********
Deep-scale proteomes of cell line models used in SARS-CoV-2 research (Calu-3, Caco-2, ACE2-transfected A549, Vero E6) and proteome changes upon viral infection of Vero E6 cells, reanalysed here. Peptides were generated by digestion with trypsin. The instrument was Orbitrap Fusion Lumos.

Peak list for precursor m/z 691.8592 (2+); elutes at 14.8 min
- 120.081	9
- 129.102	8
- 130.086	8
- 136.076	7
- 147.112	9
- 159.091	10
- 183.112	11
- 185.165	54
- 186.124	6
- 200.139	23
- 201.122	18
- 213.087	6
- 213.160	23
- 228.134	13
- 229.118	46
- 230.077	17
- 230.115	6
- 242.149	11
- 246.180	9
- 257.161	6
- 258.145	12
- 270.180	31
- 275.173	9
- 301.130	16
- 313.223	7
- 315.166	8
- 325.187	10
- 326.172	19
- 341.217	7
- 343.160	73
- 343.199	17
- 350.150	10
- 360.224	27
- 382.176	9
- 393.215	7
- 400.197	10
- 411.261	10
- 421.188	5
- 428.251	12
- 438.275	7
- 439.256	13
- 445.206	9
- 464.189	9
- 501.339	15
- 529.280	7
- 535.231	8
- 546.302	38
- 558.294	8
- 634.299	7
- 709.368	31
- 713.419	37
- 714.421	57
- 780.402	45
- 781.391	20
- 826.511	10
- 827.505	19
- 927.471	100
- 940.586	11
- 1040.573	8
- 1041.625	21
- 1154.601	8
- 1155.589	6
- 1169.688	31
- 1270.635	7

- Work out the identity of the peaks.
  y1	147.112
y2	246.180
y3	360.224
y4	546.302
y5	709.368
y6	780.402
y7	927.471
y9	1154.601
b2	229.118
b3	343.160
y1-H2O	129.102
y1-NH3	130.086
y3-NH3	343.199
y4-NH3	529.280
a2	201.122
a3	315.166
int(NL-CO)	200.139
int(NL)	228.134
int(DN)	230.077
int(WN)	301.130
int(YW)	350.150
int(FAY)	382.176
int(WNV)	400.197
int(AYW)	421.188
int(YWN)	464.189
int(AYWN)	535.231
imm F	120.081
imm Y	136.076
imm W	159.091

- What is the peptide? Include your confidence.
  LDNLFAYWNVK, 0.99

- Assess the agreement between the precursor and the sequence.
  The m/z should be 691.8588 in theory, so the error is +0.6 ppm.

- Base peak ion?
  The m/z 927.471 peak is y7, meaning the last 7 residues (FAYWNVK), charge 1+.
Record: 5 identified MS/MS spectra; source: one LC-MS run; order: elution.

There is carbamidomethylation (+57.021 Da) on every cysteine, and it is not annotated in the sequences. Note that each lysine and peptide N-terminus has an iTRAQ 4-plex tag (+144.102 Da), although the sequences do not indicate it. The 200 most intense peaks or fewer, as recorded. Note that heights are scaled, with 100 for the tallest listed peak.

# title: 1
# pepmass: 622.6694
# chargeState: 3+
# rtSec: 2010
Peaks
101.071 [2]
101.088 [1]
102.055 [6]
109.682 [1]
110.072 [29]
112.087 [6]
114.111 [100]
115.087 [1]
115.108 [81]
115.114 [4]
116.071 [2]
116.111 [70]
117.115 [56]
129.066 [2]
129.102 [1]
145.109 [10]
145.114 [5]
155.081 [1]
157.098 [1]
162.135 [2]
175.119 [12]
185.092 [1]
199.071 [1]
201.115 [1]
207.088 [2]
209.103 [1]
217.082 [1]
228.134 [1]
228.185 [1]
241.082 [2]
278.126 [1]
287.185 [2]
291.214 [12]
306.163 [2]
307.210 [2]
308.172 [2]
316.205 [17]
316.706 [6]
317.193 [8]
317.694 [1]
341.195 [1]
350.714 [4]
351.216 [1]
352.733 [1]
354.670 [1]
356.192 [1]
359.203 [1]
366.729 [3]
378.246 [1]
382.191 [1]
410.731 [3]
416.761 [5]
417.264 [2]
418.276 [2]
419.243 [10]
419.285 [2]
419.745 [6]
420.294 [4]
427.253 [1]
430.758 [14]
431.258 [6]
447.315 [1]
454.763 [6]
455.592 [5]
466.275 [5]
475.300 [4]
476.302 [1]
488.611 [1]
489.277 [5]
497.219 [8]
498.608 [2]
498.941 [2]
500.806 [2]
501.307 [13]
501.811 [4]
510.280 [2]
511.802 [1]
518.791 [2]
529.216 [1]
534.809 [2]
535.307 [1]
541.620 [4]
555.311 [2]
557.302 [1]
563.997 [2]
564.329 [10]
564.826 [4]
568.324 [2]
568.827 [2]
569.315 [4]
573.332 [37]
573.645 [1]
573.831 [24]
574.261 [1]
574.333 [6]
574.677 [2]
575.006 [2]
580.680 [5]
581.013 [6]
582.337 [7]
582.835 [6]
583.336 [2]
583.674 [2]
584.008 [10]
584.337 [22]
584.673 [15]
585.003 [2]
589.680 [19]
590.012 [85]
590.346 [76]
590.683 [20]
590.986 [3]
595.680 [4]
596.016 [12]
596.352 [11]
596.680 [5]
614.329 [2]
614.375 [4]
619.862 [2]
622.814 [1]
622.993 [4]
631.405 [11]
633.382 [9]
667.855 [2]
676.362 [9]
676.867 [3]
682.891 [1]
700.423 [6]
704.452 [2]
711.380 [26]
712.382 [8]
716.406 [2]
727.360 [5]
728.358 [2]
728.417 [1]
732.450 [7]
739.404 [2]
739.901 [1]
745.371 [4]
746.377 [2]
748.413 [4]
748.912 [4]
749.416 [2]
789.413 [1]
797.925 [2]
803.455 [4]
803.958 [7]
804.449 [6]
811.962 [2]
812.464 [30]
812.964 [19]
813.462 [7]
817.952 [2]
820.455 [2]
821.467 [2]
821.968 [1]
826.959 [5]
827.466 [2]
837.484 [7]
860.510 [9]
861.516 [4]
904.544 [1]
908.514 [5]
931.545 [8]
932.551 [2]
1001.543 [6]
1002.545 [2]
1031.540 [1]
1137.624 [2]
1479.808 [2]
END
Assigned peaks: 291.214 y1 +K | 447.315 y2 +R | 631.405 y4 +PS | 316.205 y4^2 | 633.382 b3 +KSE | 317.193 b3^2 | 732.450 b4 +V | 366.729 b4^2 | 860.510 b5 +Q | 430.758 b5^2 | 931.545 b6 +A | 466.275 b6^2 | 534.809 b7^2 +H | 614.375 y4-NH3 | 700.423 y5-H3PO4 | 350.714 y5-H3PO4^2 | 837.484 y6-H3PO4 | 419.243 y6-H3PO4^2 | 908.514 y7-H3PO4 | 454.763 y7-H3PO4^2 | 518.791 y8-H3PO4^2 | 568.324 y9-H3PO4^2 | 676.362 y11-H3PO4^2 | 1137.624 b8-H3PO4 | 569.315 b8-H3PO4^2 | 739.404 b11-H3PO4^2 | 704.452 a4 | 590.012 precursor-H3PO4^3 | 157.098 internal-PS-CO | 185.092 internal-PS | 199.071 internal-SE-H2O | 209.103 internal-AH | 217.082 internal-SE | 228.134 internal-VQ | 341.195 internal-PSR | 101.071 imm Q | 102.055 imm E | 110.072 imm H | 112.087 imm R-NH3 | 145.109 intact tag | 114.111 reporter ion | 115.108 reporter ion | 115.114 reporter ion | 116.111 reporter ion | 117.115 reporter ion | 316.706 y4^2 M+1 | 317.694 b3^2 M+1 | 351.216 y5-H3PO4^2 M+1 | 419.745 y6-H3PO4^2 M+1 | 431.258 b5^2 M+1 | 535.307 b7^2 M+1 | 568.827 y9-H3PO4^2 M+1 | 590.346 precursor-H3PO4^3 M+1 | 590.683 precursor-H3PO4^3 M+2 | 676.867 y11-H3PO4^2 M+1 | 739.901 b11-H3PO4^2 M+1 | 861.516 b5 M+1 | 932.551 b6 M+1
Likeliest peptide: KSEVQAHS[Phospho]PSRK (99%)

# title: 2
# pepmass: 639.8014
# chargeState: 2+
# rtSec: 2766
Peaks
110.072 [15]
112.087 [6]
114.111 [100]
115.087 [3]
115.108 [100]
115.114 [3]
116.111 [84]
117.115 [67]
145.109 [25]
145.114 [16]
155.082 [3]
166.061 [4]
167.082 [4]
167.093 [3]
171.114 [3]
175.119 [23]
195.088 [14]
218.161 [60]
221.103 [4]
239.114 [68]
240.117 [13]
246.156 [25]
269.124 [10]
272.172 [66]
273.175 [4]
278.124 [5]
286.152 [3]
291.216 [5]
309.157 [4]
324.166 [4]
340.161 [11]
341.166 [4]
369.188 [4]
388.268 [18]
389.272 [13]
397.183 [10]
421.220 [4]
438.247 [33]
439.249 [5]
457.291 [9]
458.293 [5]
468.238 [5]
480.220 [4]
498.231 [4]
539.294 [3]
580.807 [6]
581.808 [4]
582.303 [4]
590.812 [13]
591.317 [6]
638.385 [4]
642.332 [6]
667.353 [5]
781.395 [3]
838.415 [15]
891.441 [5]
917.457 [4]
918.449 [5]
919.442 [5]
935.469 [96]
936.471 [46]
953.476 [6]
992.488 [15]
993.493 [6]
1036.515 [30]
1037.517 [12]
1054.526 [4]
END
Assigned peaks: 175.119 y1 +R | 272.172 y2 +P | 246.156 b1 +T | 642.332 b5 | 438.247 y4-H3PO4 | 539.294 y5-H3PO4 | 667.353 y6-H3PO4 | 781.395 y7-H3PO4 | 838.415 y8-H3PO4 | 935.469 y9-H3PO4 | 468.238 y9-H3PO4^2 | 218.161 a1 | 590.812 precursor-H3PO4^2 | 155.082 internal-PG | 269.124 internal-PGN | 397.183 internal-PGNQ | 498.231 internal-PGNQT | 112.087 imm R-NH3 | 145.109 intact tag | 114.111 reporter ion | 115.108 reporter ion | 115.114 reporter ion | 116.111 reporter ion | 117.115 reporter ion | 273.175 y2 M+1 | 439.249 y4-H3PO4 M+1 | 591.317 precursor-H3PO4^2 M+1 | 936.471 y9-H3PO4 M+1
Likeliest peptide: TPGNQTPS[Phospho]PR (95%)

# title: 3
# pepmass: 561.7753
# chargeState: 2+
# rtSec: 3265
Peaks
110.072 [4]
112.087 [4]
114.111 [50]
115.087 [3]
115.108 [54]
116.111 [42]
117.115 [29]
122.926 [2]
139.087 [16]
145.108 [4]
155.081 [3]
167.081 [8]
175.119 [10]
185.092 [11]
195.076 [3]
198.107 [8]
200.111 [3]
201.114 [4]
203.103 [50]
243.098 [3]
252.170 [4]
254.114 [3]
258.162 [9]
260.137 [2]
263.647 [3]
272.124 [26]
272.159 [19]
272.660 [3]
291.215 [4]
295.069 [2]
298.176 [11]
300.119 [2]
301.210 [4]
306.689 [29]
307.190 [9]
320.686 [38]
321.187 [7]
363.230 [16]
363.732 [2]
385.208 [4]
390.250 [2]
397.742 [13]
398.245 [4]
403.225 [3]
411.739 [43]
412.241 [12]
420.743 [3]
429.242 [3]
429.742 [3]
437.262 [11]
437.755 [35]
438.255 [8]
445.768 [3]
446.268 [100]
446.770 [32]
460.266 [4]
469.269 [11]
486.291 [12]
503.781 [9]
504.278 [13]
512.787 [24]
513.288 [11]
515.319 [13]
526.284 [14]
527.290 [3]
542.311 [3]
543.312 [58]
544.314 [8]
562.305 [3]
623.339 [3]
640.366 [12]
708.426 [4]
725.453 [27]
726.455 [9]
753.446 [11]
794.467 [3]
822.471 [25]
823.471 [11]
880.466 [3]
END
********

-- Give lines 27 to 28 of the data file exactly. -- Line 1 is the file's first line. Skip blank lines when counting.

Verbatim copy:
- 313.223	7
- 315.166	8